Promote a mediocre offensive coordinator from a failed regime with very little useful experience to head coach? Haven’t we tried that already? Clay actually had more experience than Graham Harrell when he got hired, and we all know that his primary qualification was that he just happened to be standing close to Pat Haden when Pat needed to hire somebody.

“So I have to hire a football coach, eh…. Smithers, who is that young go-getter?”

“That’s Clay Helton, sir.”

“Excellent. He’s hired.”

And Feldman tells us USC wants to do this again? Is this some sort of cruel game, a joke that is being taken just a little too far? Is Ashton Kutcher going to pop out any minute and tell us we’ve been punked? Is it an experiment of the sociology department? Let’s see how much pain we can inflict on USC football fans and still have them support the program?

“Okay, let’s brainstorm, people. How can we hurt them now?”

“Let’s make them hire another insider who has absolutely no paper qualifications for the job.”


“Yeah, yeah – oh, and let’s poke every fan in the eye with a stick as they enter the Coliseum!”

I don’t know what kind of sources Feldman has. He’s obviously paid to know these sorts of things, but many media figures are paid to know things and seem to know very little. So there’s still hope. But if Feldman is right, USC’s administration is stark, raving mad.

Every game that Hufanga plays is a joy. He’s been great since day one but unable to stay healthy. We’ve had him healthy for four games so far. I hope it continues. I love that guy. Great, great football player.

For obvious reasons, I’ve become something of a connoisseur of college football coaching malpractice. Let’s take a look at an example from the fascinating end of the Louisiana-Appalachian State game – at least, I think this was coaching malpractice, although the coach in question was in a tough spot and is still defending his tactics.

I wasn’t watching this game, of course. I’ve made it 47 years without watching a Louisiana game, and I intend to keep that streak alive. My only experience with App State was the game they beat Michigan at the Big House. Like most college football fans, I was a big Mountaineer fan that day. The feeling subsided relatively quickly, to be sure, but for that one afternoon, the love was strong.

So this week, Louisiana leads App State 24-19 and has the ball at its own 27 with 2:05 left in the game. Now let’s get this out of the way now: Louisiana has already had four bad long snaps, three of them on punts. I don’t know why a college football team can’t long snap – I’ve never a high school team with that many bad snaps in a single game – but let’s stipulate that Louisiana can’t. Dire circumstances had forced Louisiana’s coach to reject Rick Neuheisel’s motto that “Punting Equals Winning.” For his Louisiana team, “Punting Equals Death.” We know now, he would not be punting. So the question is what to do.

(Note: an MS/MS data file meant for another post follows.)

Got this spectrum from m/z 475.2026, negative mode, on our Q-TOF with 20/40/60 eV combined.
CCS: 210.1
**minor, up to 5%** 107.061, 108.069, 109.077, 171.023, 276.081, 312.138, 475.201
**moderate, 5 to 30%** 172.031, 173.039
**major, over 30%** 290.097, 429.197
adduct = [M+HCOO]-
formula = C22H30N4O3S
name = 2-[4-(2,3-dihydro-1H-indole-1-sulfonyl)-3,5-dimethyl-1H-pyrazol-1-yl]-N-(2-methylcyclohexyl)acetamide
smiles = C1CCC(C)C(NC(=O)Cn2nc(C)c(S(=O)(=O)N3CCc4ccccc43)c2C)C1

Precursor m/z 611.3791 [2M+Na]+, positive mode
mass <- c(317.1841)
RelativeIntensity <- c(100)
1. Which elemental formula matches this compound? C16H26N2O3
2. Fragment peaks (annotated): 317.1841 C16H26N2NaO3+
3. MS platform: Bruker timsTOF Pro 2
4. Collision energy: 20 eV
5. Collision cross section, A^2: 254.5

They start as you’d expect with Louisiana running on first and second down and gaining eight total yards, setting up a 3 rd and 2. App State has to burn two of its three timeouts. That’s a pretty good spot to be in. On third down Louisiana throws an incomplete pass. Now it’s 4th and 2 with 1:46 left.

Louisiana had already rejected the usual move; it would not send out the punting team. It also rejected going for it.

Instead, as most of you probably know, the Louisiana coach decides to have his QB take the shotgun snap and run backwards for a 35-yard loss and a safety. Now App State only needs a field goal to tie. Louisiana must also kick from the 20, so you expect App State to get very good field position, and they do. They start at their own 45. Louisiana only survives when App State misses a chip shot field goal attempt.

My question is: why did he do this? First, why the pass on third down? If you know you’re not going to punt, you have two plays to pick up two yards. Run the ball on third and two. You have a reasonable chance to pick it up, and you force App State to burn its last timeout. On fourth down, you have two options. First, you can go for it if your third-down play wasn’t a disaster, and you can still throw the ball, because on fourth and short, the other team still has to respect the run. Taking your shot at a first down isn’t terrible. The odds are in your favor, and the other team still must score a touchdown to win.

Second, you can quick kick on fourth down. Assuming you’re still in fourth and short, the other team is going to keep the defense on the field, and you run all of your offensive plays out of the shotgun anyway. Line up with your offense and quick kick. App State has no timeouts left if you ran on third down, and you probably force them to drive 70 yards or so without a timeout, needing a touchdown.

Isn’t that the better option?

Carthago delenda est.

Chris Arledge

Chris Arledge is a graduate of USC’s Gould School of Law and is the co-founder and managing partner of an intellectual property law firm. Chris’s forgettable football career started at Elsinore High School, where his Tigers defeated Kyle Wachholtz’s Norco squad for the league title (Bring on Brad Otton’s team, too!), and ended at William Jewell College, where Chris was a team captain and an all-conference defensive back.